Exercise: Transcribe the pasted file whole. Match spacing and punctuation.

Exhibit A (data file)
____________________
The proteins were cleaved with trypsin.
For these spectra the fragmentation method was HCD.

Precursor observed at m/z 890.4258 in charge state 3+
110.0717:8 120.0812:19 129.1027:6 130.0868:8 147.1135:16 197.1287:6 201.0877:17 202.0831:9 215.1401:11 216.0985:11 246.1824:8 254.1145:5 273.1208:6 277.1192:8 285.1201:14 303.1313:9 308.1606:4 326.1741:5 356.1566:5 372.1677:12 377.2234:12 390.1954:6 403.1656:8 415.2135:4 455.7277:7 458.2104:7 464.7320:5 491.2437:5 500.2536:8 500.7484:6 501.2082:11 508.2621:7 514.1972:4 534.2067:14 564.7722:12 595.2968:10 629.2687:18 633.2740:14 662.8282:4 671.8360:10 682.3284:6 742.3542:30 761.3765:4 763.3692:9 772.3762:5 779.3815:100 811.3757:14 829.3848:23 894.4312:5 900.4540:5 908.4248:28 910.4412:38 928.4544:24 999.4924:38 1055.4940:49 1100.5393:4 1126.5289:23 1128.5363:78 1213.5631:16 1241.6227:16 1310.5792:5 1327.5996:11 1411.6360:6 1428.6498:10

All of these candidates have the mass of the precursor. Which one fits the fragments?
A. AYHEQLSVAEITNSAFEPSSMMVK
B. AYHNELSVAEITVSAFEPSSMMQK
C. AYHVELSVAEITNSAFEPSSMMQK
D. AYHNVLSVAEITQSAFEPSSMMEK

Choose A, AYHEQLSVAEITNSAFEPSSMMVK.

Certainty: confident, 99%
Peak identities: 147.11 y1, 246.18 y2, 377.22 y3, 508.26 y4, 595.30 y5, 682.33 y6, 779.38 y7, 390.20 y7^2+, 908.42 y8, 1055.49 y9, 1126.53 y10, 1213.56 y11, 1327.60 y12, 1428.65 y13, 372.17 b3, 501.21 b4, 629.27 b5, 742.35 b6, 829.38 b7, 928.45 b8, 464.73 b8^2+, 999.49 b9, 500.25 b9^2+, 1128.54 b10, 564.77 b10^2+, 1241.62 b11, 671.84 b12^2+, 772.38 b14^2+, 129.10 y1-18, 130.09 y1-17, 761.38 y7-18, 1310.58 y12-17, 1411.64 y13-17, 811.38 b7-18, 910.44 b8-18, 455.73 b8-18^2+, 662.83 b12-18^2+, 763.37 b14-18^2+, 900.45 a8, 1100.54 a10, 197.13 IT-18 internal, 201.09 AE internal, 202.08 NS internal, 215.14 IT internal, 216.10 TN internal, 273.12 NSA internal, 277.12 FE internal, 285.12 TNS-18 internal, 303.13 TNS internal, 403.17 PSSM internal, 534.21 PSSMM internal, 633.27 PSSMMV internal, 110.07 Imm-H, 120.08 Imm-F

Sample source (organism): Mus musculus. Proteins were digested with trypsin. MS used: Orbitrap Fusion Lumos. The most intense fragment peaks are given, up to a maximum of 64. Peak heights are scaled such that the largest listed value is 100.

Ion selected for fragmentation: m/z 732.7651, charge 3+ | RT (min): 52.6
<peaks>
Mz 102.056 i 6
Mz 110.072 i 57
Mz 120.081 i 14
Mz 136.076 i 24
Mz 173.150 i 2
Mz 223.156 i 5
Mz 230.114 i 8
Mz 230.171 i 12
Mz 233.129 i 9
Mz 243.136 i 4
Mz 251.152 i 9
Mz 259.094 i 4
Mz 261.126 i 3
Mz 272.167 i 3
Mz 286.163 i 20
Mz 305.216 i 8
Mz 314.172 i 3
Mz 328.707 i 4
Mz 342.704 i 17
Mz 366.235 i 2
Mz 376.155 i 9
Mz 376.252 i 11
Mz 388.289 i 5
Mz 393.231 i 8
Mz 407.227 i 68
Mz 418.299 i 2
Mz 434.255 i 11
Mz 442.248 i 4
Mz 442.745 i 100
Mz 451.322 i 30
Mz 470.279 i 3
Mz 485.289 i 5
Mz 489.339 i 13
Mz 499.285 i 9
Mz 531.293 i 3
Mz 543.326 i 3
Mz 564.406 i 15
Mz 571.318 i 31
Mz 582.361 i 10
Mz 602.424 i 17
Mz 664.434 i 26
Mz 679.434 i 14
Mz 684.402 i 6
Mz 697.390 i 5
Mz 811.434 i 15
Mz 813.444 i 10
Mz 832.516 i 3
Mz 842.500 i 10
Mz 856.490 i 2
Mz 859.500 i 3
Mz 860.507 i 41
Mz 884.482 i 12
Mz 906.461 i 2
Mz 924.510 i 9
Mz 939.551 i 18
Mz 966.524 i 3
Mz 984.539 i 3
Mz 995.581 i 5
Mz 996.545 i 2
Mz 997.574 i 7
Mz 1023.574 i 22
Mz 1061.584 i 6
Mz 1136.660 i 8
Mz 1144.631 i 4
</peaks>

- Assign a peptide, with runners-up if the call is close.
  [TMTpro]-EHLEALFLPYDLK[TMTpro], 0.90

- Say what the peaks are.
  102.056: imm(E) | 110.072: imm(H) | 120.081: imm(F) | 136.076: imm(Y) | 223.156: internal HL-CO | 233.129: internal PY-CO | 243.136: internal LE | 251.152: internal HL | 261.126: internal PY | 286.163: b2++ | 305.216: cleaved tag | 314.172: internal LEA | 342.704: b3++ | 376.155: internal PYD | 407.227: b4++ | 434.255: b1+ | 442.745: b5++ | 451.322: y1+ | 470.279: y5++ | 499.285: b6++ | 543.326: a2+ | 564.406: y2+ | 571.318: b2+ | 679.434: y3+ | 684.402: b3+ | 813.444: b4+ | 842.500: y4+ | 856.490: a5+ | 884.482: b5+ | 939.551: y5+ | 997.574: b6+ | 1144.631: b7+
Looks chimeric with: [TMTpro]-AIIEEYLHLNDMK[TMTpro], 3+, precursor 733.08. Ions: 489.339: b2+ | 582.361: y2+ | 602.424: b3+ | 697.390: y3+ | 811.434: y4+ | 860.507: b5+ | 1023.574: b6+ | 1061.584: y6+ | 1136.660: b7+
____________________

The proteins were cleaved with trypsin.
For these spectra the fragmentation method was HCD.

Precursor observed at m/z 890.4258 in charge state 3+
110.0717:8 120.0812:19 129.1027:6 130.0868:8 147.1135:16 197.1287:6 201.0877:17 202.0831:9 215.1401:11 216.0985:11 246.1824:8 254.1145:5 273.1208:6 277.1192:8 285.1201:14 303.1313:9 308.1606:4 326.1741:5 356.1566:5 372.1677:12 377.2234:12 390.1954:6 403.1656:8 415.2135:4 455.7277:7 458.2104:7 464.7320:5 491.2437:5 500.2536:8 500.7484:6 501.2082:11 508.2621:7 514.1972:4 534.2067:14 564.7722:12 595.2968:10 629.2687:18 633.2740:14 662.8282:4 671.8360:10 682.3284:6 742.3542:30 761.3765:4 763.3692:9 772.3762:5 779.3815:100 811.3757:14 829.3848:23 894.4312:5 900.4540:5 908.4248:28 910.4412:38 928.4544:24 999.4924:38 1055.4940:49 1100.5393:4 1126.5289:23 1128.5363:78 1213.5631:16 1241.6227:16 1310.5792:5 1327.5996:11 1411.6360:6 1428.6498:10

All of these candidates have the mass of the precursor. Which one fits the fragments?
A. AYHEQLSVAEITNSAFEPSSMMVK
B. AYHNELSVAEITVSAFEPSSMMQK
C. AYHVELSVAEITNSAFEPSSMMQK
D. AYHNVLSVAEITQSAFEPSSMMEK

Choose A, AYHEQLSVAEITNSAFEPSSMMVK.

Certainty: confident, 99%
Peak identities: 147.11 y1, 246.18 y2, 377.22 y3, 508.26 y4, 595.30 y5, 682.33 y6, 779.38 y7, 390.20 y7^2+, 908.42 y8, 1055.49 y9, 1126.53 y10, 1213.56 y11, 1327.60 y12, 1428.65 y13, 372.17 b3, 501.21 b4, 629.27 b5, 742.35 b6, 829.38 b7, 928.45 b8, 464.73 b8^2+, 999.49 b9, 500.25 b9^2+, 1128.54 b10, 564.77 b10^2+, 1241.62 b11, 671.84 b12^2+, 772.38 b14^2+, 129.10 y1-18, 130.09 y1-17, 761.38 y7-18, 1310.58 y12-17, 1411.64 y13-17, 811.38 b7-18, 910.44 b8-18, 455.73 b8-18^2+, 662.83 b12-18^2+, 763.37 b14-18^2+, 900.45 a8, 1100.54 a10, 197.13 IT-18 internal, 201.09 AE internal, 202.08 NS internal, 215.14 IT internal, 216.10 TN internal, 273.12 NSA internal, 277.12 FE internal, 285.12 TNS-18 internal, 303.13 TNS internal, 403.17 PSSM internal, 534.21 PSSMM internal, 633.27 PSSMMV internal, 110.07 Imm-H, 120.08 Imm-F

Sample source (organism): Mus musculus. Proteins were digested with trypsin. MS used: Orbitrap Fusion Lumos. The most intense fragment peaks are given, up to a maximum of 64. Peak heights are scaled such that the largest listed value is 100.

Ion selected for fragmentation: m/z 732.7651, charge 3+ | RT (min): 52.6
<peaks>
Mz 102.056 i 6
Mz 110.072 i 57
Mz 120.081 i 14
Mz 136.076 i 24
Mz 173.150 i 2
Mz 223.156 i 5
Mz 230.114 i 8
Mz 230.171 i 12
Mz 233.129 i 9
Mz 243.136 i 4
Mz 251.152 i 9
Mz 259.094 i 4
Mz 261.126 i 3
Mz 272.167 i 3
Mz 286.163 i 20
Mz 305.216 i 8
Mz 314.172 i 3
Mz 328.707 i 4
Mz 342.704 i 17
Mz 366.235 i 2
Mz 376.155 i 9
Mz 376.252 i 11
Mz 388.289 i 5
Mz 393.231 i 8
Mz 407.227 i 68
Mz 418.299 i 2
Mz 434.255 i 11
Mz 442.248 i 4
Mz 442.745 i 100
Mz 451.322 i 30
Mz 470.279 i 3
Mz 485.289 i 5
Mz 489.339 i 13
Mz 499.285 i 9
Mz 531.293 i 3
Mz 543.326 i 3
Mz 564.406 i 15
Mz 571.318 i 31
Mz 582.361 i 10
Mz 602.424 i 17
Mz 664.434 i 26
Mz 679.434 i 14
Mz 684.402 i 6
Mz 697.390 i 5
Mz 811.434 i 15
Mz 813.444 i 10
Mz 832.516 i 3
Mz 842.500 i 10
Mz 856.490 i 2
Mz 859.500 i 3
Mz 860.507 i 41
Mz 884.482 i 12
Mz 906.461 i 2
Mz 924.510 i 9
Mz 939.551 i 18
Mz 966.524 i 3
Mz 984.539 i 3
Mz 995.581 i 5
Mz 996.545 i 2
Mz 997.574 i 7
Mz 1023.574 i 22
Mz 1061.584 i 6
Mz 1136.660 i 8
Mz 1144.631 i 4
</peaks>

- Assign a peptide, with runners-up if the call is close.
  [TMTpro]-EHLEALFLPYDLK[TMTpro], 0.90

- Say what the peaks are.
  102.056: imm(E) | 110.072: imm(H) | 120.081: imm(F) | 136.076: imm(Y) | 223.156: internal HL-CO | 233.129: internal PY-CO | 243.136: internal LE | 251.152: internal HL | 261.126: internal PY | 286.163: b2++ | 305.216: cleaved tag | 314.172: internal LEA | 342.704: b3++ | 376.155: internal PYD | 407.227: b4++ | 434.255: b1+ | 442.745: b5++ | 451.322: y1+ | 470.279: y5++ | 499.285: b6++ | 543.326: a2+ | 564.406: y2+ | 571.318: b2+ | 679.434: y3+ | 684.402: b3+ | 813.444: b4+ | 842.500: y4+ | 856.490: a5+ | 884.482: b5+ | 939.551: y5+ | 997.574: b6+ | 1144.631: b7+
Looks chimeric with: [TMTpro]-AIIEEYLHLNDMK[TMTpro], 3+, precursor 733.08. Ions: 489.339: b2+ | 582.361: y2+ | 602.424: b3+ | 697.390: y3+ | 811.434: y4+ | 860.507: b5+ | 1023.574: b6+ | 1061.584: y6+ | 1136.660: b7+